In a few days, the month typically set aside for national recognition of the history and achievements of Black people in the United States will come to a close. It is indeed a unique year for this celebration, following the barrage of physical, social, cultural and economic upheaval we have experienced over the past 12 months.
Black history month is typically a time of reflection. A time to acknowledge the challenges and celebrate the triumphs. Yet, our current circumstance is anything but typical. Our reflection should not applaud the resilience and strength of those who have overcome adversity without also acknowledging the psychological impact of their struggles on their lives, families and communities—both then and now.
Especially in the workplace.
From the COVID-19 pandemic to the nationwide calls for racial justice to the political turmoil surrounding the presidential election and the January 6 riot at the U.S. Capitol, there is a lot to reflect on at work, and there’s no surprise that people report experiencing crushing levels of stress and anxiety. A new survey from the American Psychological Association (APA), “Stress in America: January 2021 Stress Snapshot,” found that more than 80% of Americans report emotions associated with prolonged stress.
Whether working remotely or working onsite essentially, data suggests that many Black members of the workforce are also carrying an additional emotional burden, which may not be experienced by their colleagues. In the APA survey, almost three-quarters of Black adults (74%) said the Capitol breach was a significant source of stress, compared with 65% of white adults and 60% of Hispanic adults. In addition, a CDC survey released last August showed that 44% of Black Americans reported symptoms of anxiety and depression, and 15% said they had seriously considered suicide—a significant increase since 2018.
As we observe Black History Month, it’s important that businesses acknowledge that for many reasons – including structural racism – Black Americans are disproportionately being impacted by historic and current environmental stressors. It’s also important to understand what providing tangible support might look like in our workplaces. The Society for Human Resource Management (SHRM) provides several comprehensive suggestions for organizational leaders who want to know how they might be supportive, generally.
Here are a few additional concepts that employers can keep in mind when addressing the mental wellbeing of Black personnel:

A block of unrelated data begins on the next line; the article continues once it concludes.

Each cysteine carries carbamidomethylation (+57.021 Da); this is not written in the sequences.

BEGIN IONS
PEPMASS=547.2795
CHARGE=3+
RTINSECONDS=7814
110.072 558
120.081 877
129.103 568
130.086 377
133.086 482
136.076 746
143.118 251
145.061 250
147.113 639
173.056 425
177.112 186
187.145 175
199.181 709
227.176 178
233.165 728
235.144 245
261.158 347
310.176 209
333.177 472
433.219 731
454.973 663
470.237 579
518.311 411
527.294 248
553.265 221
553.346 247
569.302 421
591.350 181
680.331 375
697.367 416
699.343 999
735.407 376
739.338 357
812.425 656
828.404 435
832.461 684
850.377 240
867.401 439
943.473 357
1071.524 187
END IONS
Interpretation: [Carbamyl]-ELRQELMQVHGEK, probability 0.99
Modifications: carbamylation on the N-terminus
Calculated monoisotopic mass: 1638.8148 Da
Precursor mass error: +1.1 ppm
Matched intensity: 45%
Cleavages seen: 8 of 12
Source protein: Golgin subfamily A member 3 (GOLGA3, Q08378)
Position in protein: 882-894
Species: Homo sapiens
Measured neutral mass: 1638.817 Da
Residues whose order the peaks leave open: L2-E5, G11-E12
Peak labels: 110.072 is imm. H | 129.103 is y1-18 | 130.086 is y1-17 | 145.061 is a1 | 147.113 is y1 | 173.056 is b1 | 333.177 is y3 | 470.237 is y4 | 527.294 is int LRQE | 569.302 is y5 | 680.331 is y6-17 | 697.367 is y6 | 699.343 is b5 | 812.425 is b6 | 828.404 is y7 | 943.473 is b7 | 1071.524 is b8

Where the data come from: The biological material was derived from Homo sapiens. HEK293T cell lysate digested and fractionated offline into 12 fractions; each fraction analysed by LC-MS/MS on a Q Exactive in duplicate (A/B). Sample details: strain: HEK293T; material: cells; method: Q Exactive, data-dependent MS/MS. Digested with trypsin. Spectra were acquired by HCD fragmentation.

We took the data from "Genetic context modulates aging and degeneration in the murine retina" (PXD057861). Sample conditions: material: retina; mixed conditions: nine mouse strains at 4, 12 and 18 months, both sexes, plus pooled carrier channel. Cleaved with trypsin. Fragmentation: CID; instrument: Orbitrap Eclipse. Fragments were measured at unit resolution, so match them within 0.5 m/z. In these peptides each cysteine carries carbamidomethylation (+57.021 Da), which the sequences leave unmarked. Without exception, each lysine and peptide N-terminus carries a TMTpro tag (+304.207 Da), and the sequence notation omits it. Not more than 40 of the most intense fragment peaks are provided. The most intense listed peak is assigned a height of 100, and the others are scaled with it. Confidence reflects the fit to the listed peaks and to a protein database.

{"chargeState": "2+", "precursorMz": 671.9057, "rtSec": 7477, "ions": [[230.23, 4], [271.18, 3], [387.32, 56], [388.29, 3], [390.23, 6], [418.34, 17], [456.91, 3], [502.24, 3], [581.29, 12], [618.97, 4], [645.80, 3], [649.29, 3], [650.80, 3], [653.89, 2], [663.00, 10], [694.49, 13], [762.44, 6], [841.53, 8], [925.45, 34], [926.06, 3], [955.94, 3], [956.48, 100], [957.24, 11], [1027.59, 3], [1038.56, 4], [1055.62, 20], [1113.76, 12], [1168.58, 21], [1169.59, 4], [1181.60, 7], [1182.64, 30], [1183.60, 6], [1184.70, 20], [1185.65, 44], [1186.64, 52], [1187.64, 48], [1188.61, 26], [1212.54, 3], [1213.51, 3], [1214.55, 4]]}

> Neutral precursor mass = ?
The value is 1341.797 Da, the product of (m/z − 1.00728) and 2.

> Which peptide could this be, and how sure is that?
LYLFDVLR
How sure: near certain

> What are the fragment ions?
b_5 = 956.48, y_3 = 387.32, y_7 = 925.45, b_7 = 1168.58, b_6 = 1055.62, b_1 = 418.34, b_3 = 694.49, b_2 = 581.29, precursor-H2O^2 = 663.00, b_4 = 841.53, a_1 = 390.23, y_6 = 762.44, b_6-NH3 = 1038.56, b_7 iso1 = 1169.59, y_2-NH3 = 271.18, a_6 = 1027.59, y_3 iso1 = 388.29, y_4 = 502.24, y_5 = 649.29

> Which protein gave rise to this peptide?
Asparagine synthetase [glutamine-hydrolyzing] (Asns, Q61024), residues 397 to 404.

Be open to discussion and prepared for the response.
Support in the workplace is not asking how someone is doing, then failing to acknowledge the identified concerns or provide help. The “A,” in the Mental Health First Aid action plan (ALGEE), reminds us that providing support begins with approaching someone honestly and with empathy. We must be willing to listen non-judgmentally (“L”) and acknowledge the feelings of others, even when we may not have shared identities or fully understand their experience. Employers can create the space for honest conversations but should be prepared to also invite silence. Allow people to designate a space as safe, or not, for themselves.
Start with statements, but continue with action.
Support in the workplace is not creating statements, committees, or work groups, then neglecting to follow words with actions. Committees and employee resource groups focused on Diversity, Equity and Inclusion are elements of progress. However, they must also be set up for success by clearly defining goals and objectives, then getting out of the way. This means allowing them to dig deeply into an organization’s protocols and procedures as they seek to boost equity. Employers can also encourage self-help and other support strategies (“E”) by obtaining and regularly sharing available resources, like employee assistance programs (EAP), benefits information or articles that offer tips on self-care to support a culture of wellness.
People do not leave pieces of themselves outside of the door when they come to work. Many Black members of the workforce are navigating the workplace with added stressors that impact their mental wellbeing. In the remaining days of Black History Month, employers still have an opportunity to reflect, listen and offer support, in tangible ways.